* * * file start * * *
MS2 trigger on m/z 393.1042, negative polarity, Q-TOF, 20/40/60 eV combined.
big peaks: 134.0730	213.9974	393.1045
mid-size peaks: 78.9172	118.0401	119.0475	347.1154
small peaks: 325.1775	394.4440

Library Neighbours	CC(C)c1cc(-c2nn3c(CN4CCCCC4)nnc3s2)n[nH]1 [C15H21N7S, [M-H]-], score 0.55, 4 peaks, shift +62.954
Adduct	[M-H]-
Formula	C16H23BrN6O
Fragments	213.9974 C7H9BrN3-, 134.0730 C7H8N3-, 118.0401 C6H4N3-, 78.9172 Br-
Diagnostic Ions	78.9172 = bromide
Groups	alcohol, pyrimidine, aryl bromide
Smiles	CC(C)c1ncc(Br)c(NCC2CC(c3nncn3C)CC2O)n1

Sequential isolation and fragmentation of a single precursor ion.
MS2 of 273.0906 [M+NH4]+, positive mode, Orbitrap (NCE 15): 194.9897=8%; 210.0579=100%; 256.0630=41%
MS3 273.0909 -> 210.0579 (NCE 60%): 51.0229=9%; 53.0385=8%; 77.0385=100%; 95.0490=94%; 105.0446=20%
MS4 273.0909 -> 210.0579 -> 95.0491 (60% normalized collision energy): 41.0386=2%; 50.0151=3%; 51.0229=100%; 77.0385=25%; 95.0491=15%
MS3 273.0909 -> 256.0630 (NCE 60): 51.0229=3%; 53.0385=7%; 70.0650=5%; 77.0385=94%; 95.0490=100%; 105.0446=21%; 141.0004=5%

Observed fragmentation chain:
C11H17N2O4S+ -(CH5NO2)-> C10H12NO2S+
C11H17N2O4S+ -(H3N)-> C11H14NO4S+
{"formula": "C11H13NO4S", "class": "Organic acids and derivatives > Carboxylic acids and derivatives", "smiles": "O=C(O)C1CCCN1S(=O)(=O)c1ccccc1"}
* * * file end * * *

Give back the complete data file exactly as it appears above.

MS2 trigger on m/z 393.1042, negative polarity, Q-TOF, 20/40/60 eV combined.
big peaks: 134.0730	213.9974	393.1045
mid-size peaks: 78.9172	118.0401	119.0475	347.1154
small peaks: 325.1775	394.4440

Library Neighbours	CC(C)c1cc(-c2nn3c(CN4CCCCC4)nnc3s2)n[nH]1 [C15H21N7S, [M-H]-], score 0.55, 4 peaks, shift +62.954
Adduct	[M-H]-
Formula	C16H23BrN6O
Fragments	213.9974 C7H9BrN3-, 134.0730 C7H8N3-, 118.0401 C6H4N3-, 78.9172 Br-
Diagnostic Ions	78.9172 = bromide
Groups	alcohol, pyrimidine, aryl bromide
Smiles	CC(C)c1ncc(Br)c(NCC2CC(c3nncn3C)CC2O)n1

Sequential isolation and fragmentation of a single precursor ion.
MS2 of 273.0906 [M+NH4]+, positive mode, Orbitrap (NCE 15): 194.9897=8%; 210.0579=100%; 256.0630=41%
MS3 273.0909 -> 210.0579 (NCE 60%): 51.0229=9%; 53.0385=8%; 77.0385=100%; 95.0490=94%; 105.0446=20%
MS4 273.0909 -> 210.0579 -> 95.0491 (60% normalized collision energy): 41.0386=2%; 50.0151=3%; 51.0229=100%; 77.0385=25%; 95.0491=15%
MS3 273.0909 -> 256.0630 (NCE 60): 51.0229=3%; 53.0385=7%; 70.0650=5%; 77.0385=94%; 95.0490=100%; 105.0446=21%; 141.0004=5%

Observed fragmentation chain:
C11H17N2O4S+ -(CH5NO2)-> C10H12NO2S+
C11H17N2O4S+ -(H3N)-> C11H14NO4S+
{"formula": "C11H13NO4S", "class": "Organic acids and derivatives > Carboxylic acids and derivatives", "smiles": "O=C(O)C1CCCN1S(=O)(=O)c1ccccc1"}